Vancouver cousins team up for off-roading navigation competition

By Adam Littman, Columbian Staff Writer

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Every day for a week, Kris Vockler and Char O’Day woke up knowing where they needed to go but unsure of how to get there.

“You’re lost from the beginning,” O’Day said.

It was O’Day’s job to get the duo to their destinations. She was the navigator and Vockler was the driver during the Rebelle Rally, a seven-day, 1,200-mile off-roading excursion through parts of California and Nevada.

It was the duo’s first off-roading event, although O’Day has been off-roading since 2000 and Vockler started off-roading a bit while in Prairie High School, and has gotten serious about it in the last five years. This was the second year of the Rally, an all-women’s off-roading race.

Vockler, 46, of Vancouver was the driving force behind the duo’s entry into the event. O’Day, 66, of Vancouver was nervous about the event, and about failing. O’Day said she was pushed to enter by her husband and Vockler. The two have known each other since Vockler was born — they are cousins.

Navigation challenge

Each day of the race, there were 12 to 25 checkpoints. The duo got a map of the checkpoints about an hour before heading out each morning, and they had to map out how to get to them from base camp. They could use only a map and compass to get to as many checkpoints as they could. Before the race, the organizers took away everyone’s cellphones and put up cardboard over each vehicle’s GPS system.

They couldn’t have any contact with the outside world, meaning they couldn’t check up on their families or their businesses. O’Day owns Charter Controls, which designs and customizes high-tech control panels. Vockler owns Ridgefield-based ICD High Performance Coatings, which manufactures paints, coatings and chemicals.

There were varying degrees of checkpoints all worth differing amounts of points. The checkpoints worth the fewest points had multiple flags waving that could be seen from a distance. The checkpoints worth the most points had nothing. The racers had to find the right latitude and longitude to check in.

“You couldn’t hit all of them every day,” Vockler said. “You had to strategize. You had to think in time, distance and pathways.”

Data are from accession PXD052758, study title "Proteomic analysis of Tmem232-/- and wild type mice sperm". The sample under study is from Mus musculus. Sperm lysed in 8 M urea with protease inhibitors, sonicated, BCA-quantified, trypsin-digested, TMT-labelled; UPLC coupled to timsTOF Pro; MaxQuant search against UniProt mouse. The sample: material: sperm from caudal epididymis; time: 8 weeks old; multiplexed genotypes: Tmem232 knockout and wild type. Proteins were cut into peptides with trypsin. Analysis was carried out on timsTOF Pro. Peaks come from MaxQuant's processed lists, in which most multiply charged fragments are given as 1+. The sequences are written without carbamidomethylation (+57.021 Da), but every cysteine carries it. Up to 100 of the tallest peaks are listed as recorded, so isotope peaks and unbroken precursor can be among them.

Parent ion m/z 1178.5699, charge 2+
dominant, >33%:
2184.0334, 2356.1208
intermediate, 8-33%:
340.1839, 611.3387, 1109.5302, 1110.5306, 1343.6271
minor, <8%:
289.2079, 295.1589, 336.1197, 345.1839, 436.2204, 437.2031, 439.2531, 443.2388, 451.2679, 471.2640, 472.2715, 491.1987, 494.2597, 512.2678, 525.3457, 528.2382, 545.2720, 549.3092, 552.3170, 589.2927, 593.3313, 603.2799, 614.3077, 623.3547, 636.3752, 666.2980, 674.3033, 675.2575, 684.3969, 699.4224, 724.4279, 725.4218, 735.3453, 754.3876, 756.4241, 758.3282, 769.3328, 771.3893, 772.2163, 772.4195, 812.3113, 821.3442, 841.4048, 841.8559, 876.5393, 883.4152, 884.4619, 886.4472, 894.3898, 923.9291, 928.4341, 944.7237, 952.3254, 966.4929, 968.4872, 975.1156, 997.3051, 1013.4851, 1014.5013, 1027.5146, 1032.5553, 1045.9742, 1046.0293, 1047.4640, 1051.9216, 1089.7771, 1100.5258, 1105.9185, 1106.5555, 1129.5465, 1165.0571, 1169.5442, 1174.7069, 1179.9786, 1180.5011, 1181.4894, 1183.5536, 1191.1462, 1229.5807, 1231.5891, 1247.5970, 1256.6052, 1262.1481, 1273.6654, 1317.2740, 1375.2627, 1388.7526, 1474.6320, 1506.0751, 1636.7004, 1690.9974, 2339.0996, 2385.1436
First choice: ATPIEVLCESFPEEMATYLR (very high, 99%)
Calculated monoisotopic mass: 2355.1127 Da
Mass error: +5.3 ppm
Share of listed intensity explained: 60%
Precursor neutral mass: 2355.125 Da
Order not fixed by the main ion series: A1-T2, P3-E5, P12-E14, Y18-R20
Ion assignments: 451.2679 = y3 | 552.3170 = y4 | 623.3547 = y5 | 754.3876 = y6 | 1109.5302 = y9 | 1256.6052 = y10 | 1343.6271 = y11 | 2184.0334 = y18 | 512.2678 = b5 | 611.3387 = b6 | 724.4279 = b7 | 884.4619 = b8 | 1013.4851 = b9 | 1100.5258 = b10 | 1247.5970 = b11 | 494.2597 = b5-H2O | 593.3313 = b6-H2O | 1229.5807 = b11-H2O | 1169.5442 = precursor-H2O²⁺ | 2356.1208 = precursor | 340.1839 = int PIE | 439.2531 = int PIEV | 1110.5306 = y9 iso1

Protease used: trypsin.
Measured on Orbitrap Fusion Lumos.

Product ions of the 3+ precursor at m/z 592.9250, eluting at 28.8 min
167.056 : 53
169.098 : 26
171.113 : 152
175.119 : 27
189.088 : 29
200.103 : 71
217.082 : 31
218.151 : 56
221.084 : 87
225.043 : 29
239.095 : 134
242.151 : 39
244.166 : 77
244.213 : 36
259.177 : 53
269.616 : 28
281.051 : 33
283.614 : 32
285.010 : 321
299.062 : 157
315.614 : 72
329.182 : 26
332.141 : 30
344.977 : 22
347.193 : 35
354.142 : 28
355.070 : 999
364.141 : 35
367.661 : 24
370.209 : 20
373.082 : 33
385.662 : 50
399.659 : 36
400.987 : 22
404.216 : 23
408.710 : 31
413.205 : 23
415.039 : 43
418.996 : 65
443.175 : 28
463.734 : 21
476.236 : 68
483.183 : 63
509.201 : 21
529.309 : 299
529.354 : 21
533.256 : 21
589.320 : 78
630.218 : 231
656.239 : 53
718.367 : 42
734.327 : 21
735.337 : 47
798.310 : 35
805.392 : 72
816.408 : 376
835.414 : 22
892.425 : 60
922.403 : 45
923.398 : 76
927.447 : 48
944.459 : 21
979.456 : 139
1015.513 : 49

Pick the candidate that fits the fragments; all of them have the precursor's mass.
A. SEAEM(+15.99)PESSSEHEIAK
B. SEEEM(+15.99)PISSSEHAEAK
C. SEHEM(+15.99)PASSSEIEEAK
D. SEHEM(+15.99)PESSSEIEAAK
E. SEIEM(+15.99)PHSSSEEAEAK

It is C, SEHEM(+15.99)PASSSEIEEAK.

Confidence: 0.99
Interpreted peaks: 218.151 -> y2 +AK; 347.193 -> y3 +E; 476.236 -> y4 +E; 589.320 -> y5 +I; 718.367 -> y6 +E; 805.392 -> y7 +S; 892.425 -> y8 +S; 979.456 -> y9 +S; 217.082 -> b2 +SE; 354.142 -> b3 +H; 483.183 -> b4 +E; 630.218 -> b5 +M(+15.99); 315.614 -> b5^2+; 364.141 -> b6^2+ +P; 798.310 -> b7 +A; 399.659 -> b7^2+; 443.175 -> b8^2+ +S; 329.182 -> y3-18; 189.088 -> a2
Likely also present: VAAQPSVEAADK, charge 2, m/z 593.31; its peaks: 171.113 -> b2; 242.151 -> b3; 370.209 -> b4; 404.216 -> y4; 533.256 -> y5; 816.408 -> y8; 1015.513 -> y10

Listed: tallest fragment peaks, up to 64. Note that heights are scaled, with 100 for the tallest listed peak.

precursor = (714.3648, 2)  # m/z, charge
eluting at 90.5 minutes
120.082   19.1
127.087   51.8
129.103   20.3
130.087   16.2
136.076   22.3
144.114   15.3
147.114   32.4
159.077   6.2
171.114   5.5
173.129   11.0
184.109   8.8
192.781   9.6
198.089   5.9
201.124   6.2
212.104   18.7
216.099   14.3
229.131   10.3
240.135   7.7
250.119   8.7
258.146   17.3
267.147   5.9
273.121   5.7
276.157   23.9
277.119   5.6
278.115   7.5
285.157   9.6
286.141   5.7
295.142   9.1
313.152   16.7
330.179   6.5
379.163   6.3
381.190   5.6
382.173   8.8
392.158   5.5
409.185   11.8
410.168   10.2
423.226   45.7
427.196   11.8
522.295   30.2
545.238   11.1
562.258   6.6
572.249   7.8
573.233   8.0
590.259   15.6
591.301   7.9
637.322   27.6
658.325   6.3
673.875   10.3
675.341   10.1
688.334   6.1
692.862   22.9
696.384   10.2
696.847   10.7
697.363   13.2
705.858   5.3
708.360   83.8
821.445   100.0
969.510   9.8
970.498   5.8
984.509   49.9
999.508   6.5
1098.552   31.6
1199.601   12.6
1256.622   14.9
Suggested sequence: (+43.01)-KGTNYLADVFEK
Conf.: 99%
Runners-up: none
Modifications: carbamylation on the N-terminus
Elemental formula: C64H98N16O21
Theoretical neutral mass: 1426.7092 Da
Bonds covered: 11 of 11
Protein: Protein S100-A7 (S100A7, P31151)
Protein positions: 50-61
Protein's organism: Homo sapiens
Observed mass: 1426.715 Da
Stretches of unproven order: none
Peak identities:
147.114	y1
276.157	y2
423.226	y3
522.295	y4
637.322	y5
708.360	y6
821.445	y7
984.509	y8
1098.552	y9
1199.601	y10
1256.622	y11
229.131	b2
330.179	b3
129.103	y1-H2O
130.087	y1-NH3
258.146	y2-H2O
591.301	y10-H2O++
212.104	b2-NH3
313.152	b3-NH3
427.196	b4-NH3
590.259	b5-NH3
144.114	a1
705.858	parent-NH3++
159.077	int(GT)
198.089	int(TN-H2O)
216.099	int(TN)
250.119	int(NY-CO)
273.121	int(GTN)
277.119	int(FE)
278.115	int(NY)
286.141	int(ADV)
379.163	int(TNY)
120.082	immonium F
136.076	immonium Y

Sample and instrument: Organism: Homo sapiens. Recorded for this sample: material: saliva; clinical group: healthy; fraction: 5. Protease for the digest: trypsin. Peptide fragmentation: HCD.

Wild country

The course was a mix of maintained and unmaintained dirt roads, public land and private land approved for the event. The last few days of the event were spent driving through sand dunes. There was one day with winds up to 50 mph and sand blowing so much that it looked like a snow storm, O’Day said.

The dunes was the hardest part of the course, both said, partly since unlike mountains, the tops of dunes aren’t going to show up on a map.

Their 2014 Jeep Wrangler Unlimited Rubicon took a bit of a beating during the race. They broke a rear shock, bent a tire rod and blew a tire.

“We hit a lot of stuff,” Vockler said. “The rig was set up for this.”

Their driving speed was a bit faster than normal, Vockler said, which played a role in some of the damage to the Jeep.

“We caught air a lot,” she said. “I felt like a parent. I kept reaching out and holding her back while were flying. It was so ‘Dukes of Hazzard.’ ”

Solitude

Vockler said that more than 90 percent of the time, they felt like they were in their own world. Occasionally they’d see locals around or other competitors. A few times they stopped to help other drivers, including one French team who had a tire fall completely off a rim and they couldn’t read directions in English well enough to fix it.

Vockler said that while the teams were competing, the race with only women had a very supportive atmosphere.

“I’ve come from the old (days), where women stayed in the house,” O’Day said. “I’ve seen things change. It’s refreshing. We can challenge ourselves. It hasn’t always been that way.”

The event was a challenge for the duo.

For the first two days, they felt like they had no idea what they were doing, despite times that placed them in the top 10. On day three, the two said, “we might not suck” and for the next few days, the duo couldn’t believe their adventure was going to end.

“It was our purpose for seven days,” Vockler said. “All we did was drive and map, drive and map. Getting home was weird.”

‘Rally hangover’

It took Vockler about two weeks to settle into everyday life again, which she said is what the racers call a “rally hangover.” The two plan on competing in the rally again next year, and already signed up for it. Vockler has plans to try and get to some other races around the world in the coming years. The two also plan on helping another team get into the rally next year.

They’re also looking for sponsors to help them pay for parts and entry into next year’s race. It costs between $11,500 and $12,000 to sign up for the 2018 race, according to the event’s website. Anyone interested in learning more about the duo’s team, Fast ‘N Curious, can do so at their website, www.fastncuriousoffroad.com.

Vockler said she wants more women to get involved with outdoor activities, and she thinks everyone should participate in the Rally or a similar event. It forces people to learn how to navigate, but also trust their instincts, she said, adding that it also gets people more connected to the planet.

“This was more than a race,” Vockler said. “This was a life-changing event. It was so much more than just Point A to Point B.”